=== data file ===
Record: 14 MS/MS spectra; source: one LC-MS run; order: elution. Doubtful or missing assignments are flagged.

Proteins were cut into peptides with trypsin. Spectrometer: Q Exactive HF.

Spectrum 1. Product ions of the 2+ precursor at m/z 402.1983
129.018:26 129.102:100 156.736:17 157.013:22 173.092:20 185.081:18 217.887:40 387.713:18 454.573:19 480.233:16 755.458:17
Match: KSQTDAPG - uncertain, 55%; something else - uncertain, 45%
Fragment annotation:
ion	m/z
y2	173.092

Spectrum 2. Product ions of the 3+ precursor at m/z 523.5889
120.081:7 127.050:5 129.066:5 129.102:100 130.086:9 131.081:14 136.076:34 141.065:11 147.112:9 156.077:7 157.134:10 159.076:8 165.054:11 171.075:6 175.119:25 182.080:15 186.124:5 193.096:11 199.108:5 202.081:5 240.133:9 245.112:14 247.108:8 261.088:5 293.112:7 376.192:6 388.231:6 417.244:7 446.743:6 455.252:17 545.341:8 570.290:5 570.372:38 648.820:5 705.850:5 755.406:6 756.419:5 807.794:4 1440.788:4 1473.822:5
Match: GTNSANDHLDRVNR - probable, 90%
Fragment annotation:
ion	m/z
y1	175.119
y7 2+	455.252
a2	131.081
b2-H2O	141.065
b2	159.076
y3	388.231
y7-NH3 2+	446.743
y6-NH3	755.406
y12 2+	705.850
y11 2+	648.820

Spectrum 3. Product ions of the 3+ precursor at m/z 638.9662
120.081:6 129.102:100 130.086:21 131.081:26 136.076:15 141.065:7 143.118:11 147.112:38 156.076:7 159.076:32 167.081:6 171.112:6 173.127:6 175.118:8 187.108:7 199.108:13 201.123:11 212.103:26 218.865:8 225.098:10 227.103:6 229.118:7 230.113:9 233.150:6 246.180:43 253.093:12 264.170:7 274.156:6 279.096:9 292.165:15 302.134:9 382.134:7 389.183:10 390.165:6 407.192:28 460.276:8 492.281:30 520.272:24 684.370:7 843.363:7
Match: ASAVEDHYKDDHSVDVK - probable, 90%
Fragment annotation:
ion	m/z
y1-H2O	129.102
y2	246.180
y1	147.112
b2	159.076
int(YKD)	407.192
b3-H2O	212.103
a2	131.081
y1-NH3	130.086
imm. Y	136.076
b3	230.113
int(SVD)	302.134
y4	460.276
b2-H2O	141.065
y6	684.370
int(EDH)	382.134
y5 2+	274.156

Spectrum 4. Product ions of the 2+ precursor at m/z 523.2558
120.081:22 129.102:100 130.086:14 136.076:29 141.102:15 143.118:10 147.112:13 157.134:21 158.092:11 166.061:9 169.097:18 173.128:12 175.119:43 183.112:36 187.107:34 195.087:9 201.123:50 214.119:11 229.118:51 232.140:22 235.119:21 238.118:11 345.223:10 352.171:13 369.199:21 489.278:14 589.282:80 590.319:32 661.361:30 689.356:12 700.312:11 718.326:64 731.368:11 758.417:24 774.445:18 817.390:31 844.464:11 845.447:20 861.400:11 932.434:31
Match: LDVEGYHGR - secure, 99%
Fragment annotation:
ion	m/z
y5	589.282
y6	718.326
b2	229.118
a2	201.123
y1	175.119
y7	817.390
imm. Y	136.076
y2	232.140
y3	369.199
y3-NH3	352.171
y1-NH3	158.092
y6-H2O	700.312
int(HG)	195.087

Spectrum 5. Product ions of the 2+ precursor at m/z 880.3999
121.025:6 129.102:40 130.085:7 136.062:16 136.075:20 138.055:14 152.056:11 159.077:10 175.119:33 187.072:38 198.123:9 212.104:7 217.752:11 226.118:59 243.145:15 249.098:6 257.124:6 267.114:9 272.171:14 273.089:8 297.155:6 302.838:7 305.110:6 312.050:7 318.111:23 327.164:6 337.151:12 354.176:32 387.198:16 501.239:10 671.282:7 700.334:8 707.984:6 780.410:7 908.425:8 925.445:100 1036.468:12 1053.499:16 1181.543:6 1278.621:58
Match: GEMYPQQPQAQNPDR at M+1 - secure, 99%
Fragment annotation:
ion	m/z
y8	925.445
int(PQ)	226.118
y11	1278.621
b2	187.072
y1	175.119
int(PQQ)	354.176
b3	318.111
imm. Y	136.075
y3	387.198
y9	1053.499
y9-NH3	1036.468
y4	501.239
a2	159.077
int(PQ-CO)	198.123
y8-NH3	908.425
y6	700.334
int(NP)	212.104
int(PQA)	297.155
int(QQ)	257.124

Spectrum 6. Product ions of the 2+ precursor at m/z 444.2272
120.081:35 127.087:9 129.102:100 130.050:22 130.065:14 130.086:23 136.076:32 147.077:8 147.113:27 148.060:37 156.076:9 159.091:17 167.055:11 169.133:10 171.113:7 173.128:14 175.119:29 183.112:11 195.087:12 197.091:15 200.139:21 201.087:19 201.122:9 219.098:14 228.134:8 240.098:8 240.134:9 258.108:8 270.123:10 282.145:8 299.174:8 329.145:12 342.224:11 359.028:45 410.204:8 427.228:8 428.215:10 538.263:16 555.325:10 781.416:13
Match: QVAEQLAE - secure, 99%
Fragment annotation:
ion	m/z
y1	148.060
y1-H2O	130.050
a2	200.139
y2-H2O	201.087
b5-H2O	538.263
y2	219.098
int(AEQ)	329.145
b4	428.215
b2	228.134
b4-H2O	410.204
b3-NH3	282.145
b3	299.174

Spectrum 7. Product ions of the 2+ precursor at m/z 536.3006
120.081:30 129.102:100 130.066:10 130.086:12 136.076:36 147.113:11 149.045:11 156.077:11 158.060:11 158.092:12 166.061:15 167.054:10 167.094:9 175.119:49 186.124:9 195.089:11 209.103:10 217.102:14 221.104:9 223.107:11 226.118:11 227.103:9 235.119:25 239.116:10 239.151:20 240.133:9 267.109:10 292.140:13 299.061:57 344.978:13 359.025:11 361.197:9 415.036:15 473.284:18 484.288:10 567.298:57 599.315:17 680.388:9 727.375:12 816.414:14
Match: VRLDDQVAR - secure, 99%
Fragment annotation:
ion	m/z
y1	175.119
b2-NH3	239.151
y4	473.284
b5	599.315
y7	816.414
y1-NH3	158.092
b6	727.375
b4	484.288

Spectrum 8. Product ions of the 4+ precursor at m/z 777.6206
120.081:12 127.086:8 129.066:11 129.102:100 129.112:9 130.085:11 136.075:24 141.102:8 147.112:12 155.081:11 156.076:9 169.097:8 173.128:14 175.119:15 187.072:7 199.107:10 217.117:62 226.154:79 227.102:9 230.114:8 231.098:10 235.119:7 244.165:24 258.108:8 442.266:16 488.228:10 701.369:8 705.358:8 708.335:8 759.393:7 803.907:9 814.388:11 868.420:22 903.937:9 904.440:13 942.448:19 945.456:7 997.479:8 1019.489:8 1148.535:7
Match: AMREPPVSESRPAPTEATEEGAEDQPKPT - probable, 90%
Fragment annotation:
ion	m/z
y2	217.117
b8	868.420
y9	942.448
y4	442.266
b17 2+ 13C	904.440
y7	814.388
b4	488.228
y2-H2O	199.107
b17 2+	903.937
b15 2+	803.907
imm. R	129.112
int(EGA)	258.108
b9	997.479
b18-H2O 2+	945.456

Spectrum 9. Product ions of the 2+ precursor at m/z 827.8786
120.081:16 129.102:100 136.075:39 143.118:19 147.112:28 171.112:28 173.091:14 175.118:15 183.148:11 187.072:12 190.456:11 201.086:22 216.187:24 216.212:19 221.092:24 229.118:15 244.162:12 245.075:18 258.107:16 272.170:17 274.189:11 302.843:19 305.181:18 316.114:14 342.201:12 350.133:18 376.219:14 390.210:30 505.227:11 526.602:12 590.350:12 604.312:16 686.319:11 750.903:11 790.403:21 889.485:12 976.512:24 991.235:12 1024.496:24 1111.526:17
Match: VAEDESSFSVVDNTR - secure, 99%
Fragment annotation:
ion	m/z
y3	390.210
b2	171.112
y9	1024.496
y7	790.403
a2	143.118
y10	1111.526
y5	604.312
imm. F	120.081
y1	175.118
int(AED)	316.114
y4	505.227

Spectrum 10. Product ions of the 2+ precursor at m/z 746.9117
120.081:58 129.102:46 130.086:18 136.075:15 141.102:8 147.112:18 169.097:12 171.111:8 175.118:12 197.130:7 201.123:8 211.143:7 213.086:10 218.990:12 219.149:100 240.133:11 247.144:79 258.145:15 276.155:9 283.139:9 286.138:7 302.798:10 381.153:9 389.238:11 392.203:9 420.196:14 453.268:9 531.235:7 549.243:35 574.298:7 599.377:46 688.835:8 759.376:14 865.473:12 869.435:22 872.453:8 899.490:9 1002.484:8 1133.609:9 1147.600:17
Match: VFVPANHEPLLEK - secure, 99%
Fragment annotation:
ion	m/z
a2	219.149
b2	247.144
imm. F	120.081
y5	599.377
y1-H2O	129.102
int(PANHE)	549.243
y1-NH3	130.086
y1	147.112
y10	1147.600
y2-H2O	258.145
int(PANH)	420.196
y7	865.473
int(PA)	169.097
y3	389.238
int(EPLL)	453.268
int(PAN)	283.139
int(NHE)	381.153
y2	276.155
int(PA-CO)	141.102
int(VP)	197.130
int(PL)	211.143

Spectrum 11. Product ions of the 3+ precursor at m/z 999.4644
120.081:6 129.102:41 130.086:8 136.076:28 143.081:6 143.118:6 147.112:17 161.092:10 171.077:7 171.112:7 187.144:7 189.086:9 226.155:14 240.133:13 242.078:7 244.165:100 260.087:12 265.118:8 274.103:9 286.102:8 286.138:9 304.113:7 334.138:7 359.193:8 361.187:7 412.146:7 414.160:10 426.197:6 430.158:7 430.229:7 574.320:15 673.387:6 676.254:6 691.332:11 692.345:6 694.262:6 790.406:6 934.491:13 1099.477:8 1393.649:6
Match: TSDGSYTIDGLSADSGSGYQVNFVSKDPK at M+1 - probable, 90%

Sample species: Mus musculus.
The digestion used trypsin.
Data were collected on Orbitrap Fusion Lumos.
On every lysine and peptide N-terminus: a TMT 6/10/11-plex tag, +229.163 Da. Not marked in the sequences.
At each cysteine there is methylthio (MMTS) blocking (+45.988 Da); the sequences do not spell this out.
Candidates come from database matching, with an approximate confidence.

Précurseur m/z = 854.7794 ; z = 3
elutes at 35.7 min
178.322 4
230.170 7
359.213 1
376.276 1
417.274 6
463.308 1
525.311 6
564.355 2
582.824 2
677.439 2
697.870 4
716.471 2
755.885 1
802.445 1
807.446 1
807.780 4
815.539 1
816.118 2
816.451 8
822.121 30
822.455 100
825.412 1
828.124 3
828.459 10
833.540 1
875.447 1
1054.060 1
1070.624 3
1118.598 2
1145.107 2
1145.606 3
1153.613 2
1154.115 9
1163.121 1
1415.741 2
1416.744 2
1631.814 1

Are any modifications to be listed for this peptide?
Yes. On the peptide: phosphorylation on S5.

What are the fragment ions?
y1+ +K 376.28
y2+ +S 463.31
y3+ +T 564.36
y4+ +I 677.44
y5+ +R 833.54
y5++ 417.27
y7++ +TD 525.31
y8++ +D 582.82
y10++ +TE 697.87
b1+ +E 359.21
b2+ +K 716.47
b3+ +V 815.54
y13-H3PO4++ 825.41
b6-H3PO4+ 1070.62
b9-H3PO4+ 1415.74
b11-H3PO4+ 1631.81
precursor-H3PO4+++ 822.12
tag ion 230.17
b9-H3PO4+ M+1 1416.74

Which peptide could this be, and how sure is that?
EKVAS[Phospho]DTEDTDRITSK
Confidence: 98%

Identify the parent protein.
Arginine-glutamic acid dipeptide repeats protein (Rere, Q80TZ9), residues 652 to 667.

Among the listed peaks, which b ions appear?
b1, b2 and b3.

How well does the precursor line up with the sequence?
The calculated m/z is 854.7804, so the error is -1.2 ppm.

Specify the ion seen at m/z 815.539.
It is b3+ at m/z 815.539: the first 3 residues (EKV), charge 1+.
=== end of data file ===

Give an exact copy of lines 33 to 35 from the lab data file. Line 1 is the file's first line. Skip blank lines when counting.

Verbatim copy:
int(YKD)	407.192
b3-H2O	212.103
a2	131.081